Third-year computer science undergraduate Matthew Sotoudeh placed second in an undergraduate student research competition at the 2020 International Symposium on Principles of Programming Language (POPL). Sotoudeh, part of assistant professor Aditya Thakur’s lab, presented his poster and gave an oral presentation at the top programming languages conference from January 19-25 in New Orleans.
His paper, “Bounded Model Checking of Deep Neural Network Controllers,” is part of an ongoing project to apply principles of programming languages to neural network systems to guarantee they don’t crash.
Neural networks are a type of computer system inspired by the brain that are often used in autonomous vehicles like drones and self-driving cars. They rely on interconnected elements that dynamically respond to external inputs such as road conditions, obstacles and traffic signs, for example. Ensuring safety is increasingly important as these autonomous vehicles become more prevalent on busy streets and airspace.
Though neural networks are much more complicated than normal software systems, Sotoudeh can still view them as a type of program and run a traditional analysis on them.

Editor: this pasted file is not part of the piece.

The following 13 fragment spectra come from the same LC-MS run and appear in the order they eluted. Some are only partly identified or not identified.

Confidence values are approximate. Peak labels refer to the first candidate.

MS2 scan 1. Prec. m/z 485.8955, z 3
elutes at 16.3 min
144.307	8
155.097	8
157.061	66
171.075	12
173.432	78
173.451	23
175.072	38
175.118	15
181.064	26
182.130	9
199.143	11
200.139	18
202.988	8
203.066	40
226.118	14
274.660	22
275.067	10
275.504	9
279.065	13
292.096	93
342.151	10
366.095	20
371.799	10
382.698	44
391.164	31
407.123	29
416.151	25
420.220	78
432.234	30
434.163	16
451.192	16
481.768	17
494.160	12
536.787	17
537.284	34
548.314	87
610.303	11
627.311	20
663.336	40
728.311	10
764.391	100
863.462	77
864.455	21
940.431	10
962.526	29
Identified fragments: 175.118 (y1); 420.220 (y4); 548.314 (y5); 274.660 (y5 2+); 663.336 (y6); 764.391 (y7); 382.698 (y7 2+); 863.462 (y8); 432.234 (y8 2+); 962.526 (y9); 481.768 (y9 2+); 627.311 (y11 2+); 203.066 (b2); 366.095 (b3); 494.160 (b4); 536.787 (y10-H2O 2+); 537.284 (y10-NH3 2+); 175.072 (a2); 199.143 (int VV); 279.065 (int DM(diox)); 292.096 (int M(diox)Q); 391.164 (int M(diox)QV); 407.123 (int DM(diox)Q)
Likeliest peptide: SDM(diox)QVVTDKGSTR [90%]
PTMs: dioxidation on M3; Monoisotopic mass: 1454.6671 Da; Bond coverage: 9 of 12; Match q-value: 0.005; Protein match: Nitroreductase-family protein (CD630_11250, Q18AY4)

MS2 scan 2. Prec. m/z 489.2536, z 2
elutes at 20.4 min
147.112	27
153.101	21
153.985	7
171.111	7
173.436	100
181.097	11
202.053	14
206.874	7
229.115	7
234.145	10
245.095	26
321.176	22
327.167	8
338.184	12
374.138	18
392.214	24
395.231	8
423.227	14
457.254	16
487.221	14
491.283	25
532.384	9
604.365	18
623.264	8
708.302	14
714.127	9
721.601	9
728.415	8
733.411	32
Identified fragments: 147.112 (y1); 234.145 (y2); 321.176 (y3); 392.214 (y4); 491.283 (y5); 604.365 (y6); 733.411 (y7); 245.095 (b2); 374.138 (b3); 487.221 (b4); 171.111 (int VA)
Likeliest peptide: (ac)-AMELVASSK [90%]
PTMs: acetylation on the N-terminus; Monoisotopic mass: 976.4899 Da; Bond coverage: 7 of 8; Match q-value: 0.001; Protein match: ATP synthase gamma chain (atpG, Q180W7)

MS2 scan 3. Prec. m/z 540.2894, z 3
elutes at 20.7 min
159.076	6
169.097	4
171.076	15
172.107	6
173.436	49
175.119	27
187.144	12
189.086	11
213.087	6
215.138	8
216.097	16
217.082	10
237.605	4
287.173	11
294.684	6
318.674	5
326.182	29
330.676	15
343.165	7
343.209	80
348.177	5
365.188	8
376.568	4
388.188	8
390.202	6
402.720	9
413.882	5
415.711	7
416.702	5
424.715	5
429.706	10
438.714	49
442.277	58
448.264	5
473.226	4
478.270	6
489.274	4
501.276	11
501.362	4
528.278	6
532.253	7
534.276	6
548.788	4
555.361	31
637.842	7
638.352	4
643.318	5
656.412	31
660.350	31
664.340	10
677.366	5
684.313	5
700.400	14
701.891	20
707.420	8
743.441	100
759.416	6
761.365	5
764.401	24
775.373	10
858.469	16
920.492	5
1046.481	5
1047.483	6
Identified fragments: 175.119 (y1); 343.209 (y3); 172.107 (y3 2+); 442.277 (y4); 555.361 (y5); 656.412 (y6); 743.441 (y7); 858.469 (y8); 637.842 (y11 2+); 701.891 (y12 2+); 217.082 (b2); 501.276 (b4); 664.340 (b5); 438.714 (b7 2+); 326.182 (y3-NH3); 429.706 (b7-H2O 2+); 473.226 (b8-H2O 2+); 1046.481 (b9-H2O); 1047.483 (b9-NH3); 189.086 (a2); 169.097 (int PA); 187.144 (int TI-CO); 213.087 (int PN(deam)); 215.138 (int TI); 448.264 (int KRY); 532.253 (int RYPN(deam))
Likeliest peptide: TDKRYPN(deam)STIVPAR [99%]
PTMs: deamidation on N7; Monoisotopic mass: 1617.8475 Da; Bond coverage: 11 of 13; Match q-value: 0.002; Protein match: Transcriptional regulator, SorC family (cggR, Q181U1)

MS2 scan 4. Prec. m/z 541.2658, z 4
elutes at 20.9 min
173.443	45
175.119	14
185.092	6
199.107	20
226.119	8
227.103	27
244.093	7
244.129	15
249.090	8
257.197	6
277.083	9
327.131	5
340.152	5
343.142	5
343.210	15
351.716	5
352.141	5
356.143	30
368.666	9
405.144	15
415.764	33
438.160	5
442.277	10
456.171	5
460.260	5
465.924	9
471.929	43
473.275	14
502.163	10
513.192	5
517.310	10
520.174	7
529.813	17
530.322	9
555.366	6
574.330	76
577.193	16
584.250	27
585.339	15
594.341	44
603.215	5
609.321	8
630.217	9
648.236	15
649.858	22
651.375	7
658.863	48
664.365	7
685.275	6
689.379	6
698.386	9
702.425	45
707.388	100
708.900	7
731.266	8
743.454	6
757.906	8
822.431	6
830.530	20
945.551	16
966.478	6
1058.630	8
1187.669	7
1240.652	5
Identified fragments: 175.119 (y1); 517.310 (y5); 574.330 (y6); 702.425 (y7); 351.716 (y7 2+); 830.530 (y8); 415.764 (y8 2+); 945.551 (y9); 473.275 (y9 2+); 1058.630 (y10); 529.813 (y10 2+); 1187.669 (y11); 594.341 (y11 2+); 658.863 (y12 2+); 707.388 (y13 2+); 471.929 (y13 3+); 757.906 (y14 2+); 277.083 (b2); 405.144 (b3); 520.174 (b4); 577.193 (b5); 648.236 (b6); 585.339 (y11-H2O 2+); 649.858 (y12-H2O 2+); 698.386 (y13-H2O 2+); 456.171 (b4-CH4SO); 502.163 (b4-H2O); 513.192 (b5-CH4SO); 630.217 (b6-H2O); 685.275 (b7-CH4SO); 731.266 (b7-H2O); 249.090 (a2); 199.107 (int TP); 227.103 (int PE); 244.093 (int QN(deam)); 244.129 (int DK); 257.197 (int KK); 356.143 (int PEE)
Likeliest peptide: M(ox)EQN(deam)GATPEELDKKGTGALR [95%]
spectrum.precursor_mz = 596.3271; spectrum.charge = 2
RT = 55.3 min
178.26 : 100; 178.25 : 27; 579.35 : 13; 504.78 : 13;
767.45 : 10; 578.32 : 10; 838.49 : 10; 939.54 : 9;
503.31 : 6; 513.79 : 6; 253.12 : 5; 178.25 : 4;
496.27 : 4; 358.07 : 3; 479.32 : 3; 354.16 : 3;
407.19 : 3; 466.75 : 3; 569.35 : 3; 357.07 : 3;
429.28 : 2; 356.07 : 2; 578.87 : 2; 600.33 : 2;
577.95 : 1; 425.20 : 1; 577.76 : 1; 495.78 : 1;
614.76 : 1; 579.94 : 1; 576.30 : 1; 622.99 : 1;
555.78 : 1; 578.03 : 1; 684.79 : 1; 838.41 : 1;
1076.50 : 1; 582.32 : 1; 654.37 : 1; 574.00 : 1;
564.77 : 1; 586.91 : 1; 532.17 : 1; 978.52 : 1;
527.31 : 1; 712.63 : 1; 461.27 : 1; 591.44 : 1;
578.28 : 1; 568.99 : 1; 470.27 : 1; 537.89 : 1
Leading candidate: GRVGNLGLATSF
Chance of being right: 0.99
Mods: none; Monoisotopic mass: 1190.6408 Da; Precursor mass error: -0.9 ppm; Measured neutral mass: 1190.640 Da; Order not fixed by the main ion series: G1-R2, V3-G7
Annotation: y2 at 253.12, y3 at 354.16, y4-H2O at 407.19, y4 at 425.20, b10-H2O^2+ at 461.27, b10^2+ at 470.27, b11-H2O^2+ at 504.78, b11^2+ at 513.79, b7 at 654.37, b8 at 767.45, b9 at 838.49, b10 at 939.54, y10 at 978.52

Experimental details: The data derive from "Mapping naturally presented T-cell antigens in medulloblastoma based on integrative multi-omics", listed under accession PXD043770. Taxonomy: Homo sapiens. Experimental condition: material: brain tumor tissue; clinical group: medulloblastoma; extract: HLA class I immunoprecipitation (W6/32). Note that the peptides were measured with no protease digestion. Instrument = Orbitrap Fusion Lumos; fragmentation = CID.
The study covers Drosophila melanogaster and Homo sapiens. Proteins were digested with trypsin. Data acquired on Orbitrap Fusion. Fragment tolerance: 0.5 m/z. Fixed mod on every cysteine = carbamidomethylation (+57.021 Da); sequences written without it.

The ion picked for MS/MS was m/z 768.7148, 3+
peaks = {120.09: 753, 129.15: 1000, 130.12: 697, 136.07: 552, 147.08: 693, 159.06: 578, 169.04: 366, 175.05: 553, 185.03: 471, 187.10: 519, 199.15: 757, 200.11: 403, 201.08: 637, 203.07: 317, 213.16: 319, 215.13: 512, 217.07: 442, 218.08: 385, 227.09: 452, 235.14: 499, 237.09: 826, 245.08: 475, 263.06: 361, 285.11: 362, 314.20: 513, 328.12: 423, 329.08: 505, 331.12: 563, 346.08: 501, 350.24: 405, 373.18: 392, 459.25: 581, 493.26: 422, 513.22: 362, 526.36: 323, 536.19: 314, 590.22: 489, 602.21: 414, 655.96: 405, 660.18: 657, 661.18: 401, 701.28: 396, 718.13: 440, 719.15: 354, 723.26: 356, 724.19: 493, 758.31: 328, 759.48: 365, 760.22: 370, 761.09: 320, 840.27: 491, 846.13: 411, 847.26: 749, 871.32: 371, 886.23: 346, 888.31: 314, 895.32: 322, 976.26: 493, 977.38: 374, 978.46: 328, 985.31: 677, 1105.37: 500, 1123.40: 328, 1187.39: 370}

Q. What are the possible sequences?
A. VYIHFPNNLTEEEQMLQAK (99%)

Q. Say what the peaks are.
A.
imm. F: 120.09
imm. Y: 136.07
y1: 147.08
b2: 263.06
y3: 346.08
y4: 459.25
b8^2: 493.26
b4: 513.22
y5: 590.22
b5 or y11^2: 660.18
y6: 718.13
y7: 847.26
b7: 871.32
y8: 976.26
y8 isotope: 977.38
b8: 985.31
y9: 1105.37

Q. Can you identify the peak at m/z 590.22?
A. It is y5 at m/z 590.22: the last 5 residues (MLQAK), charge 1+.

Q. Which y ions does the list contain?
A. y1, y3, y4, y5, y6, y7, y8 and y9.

"Neural networks are an interesting technical challenge," he said. "Figuring out how to redesign these analyses to work at the scale of these new types of programs was very challenging."
Sotoudeh was first introduced to programming languages during a summer internship at Intel and sought out a research opportunity with Thakur the next fall. Sotoudeh and Thakur have been working together since December 2018 and have already published multiple papers, including one they presented at the prestigious Neural Information Processing Systems (NeurIPS) conference last fall in Vancouver. The POPL paper is another step in the ongoing research, with more publications and studies in the works.
Sotoudeh was selected by conference panelists to attend the conference and present his poster after a successful online submission. The top three researchers in the poster session were then invited to give an oral presentation.
For winning second place, Sotoudeh received $300 and was awarded a certificate and a medal for his efforts, along with a complimentary student membership to the Association for Computing Machinery (ACM). He hopes to take the recognition and experience with him as he continues his research in Thakur’s lab and prepares for graduate school.
“To me, it’s a joy to see a researcher like Matthew grow,” said Thakur. “Preparing for and giving the presentation and refining how he should talk about his research to different people is a great experience for him.”